Wednesday, February 14, 2007

Waiter there's something in my pie!

I was cycling home today in the sunshine thinking what shall I have for tea? when I thought of something we used to cook as students. Mel and I used to cook together and made delights such as bolognese risotto and sausage plait, though I seem to remember lots of lentils too and one fateful outing of fruity mince, never again. It was the plait that inspired me today - I thought instead of sausage I would put in lots of delicious vegies and some tangy cheese. So here we have it an experimental vegie plait that I shall name Mels' plait!

Mels' Plait

fresh spinach
a tin of chickpeas, chickpeas rinsed
two cloves of garlic, peeled
1 tablespoon peanut butter
1 onion finely chopped
125g mushrooms, finely chopped
1 leek, finely sliced
1 tablespoon olive oil
half a ball of fresh mozzarella
2 peppers (red and yellow)
100g shropshire blue cheese (or other tangy cheese)
500g puff pastry
a little milk for brushing

First put on the oven at 220°C and once hot roast the peppers for 30min. Once they're done take them out and put them in a bowl and cover with clingfilm or foil for 5min. Then peel and remove all the seeds etc and cut into four pieces each. Then make a simple houmus with 3/4 the chickpeas, garlic, peanut butter and enough water to make the liquidiser go round. Taste and season with salt and pepper. Heat the oil in a pan and fry off the onions until transparent and then add the mushrooms and leek and fry until soft and dry. Stir in herbs of your choice - about 1 teaspoon of fresh thyme is good. Roll out the pastry until about 3mm thick, place on a greased baking sheet and then on one half cover with the spinach leaves leaving a border of about 2cm all around (so at this point it looks like a book with just one page covered in green and the other page is blank). On top of the spinach layer the houmus and scatter over the remaining chickpeas. On top of this layer the mushroom mixture and then tear up the mozzarella and spread over as evenly as possible. Then layer over the peppers and finely crumble or finely slice the cheese and layer over the peppers. Brush the 2cm pastry border with milk. Finally take your blank 'page' of pastry over the top and stick down using the back of a fork. Brush the top with milk and cut 8 slits in the top layer of pastry. Cook in your 220°C oven for 20min, until golden brown. And if you'd like to have roasted tomatoes with it put them into the oven too. This will serve 4-6.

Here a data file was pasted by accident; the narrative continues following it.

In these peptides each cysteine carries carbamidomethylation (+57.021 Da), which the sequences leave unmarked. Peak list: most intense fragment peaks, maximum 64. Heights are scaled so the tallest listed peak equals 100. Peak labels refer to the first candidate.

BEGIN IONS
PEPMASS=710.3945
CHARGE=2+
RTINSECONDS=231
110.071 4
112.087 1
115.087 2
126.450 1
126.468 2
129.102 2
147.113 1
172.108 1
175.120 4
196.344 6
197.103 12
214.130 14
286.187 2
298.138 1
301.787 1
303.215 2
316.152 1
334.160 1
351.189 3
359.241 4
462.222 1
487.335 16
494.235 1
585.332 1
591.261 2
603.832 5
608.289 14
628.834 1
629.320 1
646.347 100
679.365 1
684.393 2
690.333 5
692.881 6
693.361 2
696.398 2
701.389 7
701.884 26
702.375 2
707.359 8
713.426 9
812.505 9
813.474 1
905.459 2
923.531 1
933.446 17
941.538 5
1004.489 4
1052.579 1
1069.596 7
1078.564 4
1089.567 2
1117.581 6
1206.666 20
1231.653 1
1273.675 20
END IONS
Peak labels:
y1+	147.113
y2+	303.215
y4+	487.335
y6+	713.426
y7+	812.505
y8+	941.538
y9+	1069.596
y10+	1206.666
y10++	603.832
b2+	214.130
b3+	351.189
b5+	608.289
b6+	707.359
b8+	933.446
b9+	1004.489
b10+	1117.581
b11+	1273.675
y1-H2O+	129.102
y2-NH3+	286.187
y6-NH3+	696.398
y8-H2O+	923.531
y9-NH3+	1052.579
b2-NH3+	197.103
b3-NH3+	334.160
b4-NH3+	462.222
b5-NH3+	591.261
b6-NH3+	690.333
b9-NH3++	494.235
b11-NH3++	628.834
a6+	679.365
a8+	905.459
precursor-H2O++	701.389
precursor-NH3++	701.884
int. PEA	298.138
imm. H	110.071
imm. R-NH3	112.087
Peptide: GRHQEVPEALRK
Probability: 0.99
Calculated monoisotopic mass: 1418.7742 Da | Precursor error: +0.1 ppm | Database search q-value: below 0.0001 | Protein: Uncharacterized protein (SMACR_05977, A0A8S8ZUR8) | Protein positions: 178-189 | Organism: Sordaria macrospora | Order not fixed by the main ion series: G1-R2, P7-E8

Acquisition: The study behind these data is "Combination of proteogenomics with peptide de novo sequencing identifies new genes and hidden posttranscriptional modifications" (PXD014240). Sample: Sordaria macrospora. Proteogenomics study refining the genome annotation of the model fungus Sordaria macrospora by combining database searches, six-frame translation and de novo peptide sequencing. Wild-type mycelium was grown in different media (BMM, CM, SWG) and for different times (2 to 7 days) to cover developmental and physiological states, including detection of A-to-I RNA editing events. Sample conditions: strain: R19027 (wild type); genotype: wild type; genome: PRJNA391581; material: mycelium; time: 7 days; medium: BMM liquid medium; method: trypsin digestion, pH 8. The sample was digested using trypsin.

I know there's no plaiting here but if you felt inspired you could centre the layers instead of having them all on one side and then plait the pastry from each side - v complicated to explain but easy enough to do.

BPW2 continued

What timing! This gorgeous postcard arrived in the post yesterday in time for Valentine's Day all the way from Rachel in Florida. Rachel has a great blog and hand made this card just for me - thanks! And thanks to Meeta for organising the event - bring a little bit of joy into all our lives.